The Sound of Music. No-brainer—it's a movie musical, adapted from a Broadway musical. Where would the world be if Maria hadn't taught the kids their musical notes via "Do-Re-Mi"?
We don't even want to think about it.
The film's musical numbers comment on the action and push the story forward. Some of the musical numbers are traditional musical film "bursting into song out of the blue" moments, and others are meant to be actual performances that the characters present.
There's drama here, too. Even in the midst of the movie's aggressive buoyancy and beautiful music, there's trouble brewing. The Nazis are about to march into Austria and make it disappear into Germany. The von Trapp family is faced with the decision of remaining and serving the new regime vs. getting out while they can. That's conflict, and conflict is the beating heart of drama.
We'd say the movie is still pretty solidly a lighthearted musical romp, but the dramatic storyline gives The Sound of Music some heft that many classic musicals don't have—and Shmoop likes it that way.
Talk about a no-brainer.
Our protagonist uses music to transform the von Trapp household, so it seems right that the sound of music would take top billing in the title. It's also very meta, since the film is a musical and it's about a family who became a musical performing bunch.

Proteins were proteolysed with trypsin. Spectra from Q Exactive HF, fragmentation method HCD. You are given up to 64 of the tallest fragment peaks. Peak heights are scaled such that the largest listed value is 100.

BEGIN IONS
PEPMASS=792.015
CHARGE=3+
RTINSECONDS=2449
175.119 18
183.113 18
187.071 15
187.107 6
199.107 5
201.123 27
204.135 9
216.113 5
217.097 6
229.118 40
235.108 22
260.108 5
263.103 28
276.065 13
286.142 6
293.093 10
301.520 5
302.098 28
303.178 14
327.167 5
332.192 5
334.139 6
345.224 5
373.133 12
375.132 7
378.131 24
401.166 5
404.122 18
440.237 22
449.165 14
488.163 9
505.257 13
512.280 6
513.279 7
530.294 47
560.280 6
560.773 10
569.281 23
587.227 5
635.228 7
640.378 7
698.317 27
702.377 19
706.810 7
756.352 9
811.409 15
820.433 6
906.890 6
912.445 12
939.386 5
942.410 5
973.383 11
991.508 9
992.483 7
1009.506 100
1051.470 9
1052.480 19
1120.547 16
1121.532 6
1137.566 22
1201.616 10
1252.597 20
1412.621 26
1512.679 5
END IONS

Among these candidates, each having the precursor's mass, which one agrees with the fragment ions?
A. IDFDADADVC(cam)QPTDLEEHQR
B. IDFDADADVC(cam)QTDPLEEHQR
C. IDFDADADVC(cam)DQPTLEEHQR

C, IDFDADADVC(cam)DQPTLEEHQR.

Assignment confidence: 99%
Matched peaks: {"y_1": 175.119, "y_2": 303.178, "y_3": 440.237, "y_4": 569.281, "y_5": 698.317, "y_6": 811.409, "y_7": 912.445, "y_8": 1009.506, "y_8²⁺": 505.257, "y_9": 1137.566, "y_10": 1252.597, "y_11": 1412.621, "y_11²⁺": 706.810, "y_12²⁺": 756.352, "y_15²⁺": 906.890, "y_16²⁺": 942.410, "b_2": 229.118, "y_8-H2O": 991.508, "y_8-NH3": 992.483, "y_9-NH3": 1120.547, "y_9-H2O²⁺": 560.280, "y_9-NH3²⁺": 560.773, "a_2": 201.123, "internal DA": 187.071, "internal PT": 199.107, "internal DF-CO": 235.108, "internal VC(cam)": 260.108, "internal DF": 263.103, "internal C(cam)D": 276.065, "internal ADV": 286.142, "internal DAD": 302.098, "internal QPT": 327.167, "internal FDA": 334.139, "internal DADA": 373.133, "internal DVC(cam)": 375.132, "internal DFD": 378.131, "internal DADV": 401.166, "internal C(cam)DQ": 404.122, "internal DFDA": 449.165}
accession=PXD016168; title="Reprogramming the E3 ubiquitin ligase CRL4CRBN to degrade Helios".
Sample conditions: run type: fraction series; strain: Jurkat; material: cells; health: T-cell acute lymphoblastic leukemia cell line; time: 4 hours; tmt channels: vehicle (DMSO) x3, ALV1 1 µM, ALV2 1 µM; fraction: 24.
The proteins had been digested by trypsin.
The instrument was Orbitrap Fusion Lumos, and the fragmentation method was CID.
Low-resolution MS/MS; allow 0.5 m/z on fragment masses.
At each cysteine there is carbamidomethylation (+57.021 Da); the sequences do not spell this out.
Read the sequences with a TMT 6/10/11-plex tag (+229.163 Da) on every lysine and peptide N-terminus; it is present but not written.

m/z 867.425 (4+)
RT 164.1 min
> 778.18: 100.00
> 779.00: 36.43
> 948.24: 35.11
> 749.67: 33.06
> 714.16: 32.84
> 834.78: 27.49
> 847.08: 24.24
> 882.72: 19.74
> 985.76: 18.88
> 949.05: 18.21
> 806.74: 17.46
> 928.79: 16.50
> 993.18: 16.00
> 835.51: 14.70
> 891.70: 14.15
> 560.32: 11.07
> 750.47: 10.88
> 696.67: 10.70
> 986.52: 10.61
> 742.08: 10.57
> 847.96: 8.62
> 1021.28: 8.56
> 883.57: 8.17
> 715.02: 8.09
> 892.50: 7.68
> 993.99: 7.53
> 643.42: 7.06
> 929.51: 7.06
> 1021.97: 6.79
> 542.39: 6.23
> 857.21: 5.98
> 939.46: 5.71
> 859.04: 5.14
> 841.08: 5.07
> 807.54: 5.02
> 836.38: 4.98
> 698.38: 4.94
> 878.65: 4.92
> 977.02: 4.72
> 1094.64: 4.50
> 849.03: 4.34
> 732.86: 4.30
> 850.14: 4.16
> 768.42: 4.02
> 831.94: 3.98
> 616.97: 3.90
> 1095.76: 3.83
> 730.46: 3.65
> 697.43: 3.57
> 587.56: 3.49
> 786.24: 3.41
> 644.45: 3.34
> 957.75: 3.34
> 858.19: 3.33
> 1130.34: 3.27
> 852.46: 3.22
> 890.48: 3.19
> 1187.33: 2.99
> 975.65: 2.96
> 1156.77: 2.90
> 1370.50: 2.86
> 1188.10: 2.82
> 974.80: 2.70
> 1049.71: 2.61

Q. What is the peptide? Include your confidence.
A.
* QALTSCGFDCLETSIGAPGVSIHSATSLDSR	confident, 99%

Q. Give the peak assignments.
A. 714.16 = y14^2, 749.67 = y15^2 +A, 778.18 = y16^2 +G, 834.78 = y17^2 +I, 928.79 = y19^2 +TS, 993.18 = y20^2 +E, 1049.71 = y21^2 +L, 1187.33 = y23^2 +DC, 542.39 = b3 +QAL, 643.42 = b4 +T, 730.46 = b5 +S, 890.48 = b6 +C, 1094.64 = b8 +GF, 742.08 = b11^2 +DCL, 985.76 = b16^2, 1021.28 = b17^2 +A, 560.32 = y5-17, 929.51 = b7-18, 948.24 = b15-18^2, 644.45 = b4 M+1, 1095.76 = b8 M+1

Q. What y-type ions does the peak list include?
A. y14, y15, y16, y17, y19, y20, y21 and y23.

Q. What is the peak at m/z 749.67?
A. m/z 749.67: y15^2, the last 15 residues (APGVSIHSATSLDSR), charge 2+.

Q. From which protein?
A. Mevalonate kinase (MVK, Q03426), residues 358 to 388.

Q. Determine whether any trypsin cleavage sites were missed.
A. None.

BTW, the original working title of the stage musical was Love Song. Rodgers and Hammerstein's lawyers begged them to change it because of copyright problems with the 300+ other musical compositions with the same title (source). We're so glad they did.
Refusing to sacrifice his principles, the captain knows he can't remain in Austria and serve in the navy under the German occupation. The film ends with the von Trapp family traipsing through the Alps to Switzerland, secretly escaping from Herr Zeller and his Nazi minions.
The scene also refers back to climbing those metaphorical mountains that the Reverend Mother sang about; it completes the story's circle. It's an anxious scene, but full of hope and courage. It leaves the family's fate up in the air, but we have faith in the captain to lead everyone to safety. Plus, we know that the real von Trapps got out of Austria.
Then again, maybe we didn't know that when we were seven.
Especially since that's not really how the von Trapps got out of Austria (they actually took a train to Italy and told people where they were going), many critics saw the ending as overly sentimental and melodramatic.
We don't care. We love it anyway.
The Sound of Music is the ultimate family-friendly movie. There's no cussing, no violence, and aside from some brief kissing (between the captain/Maria and Liesl/Rolfe), no hanky-panky. It's really all pretty G-rated…that is, until you get to the Nazi stuff.
The movie doesn't focus too intently on the Nazis and what they're about, but as an audience, we're very aware that World War II is about to erupt and Austria is gonna get trampled under Nazi boots. Guns are pointed, threats are made. That's definitely the kind of stuff you'd want a parent around to contextualize, so we'll bump it up to PG on that basis even though MPAA gave it an unadulterated G.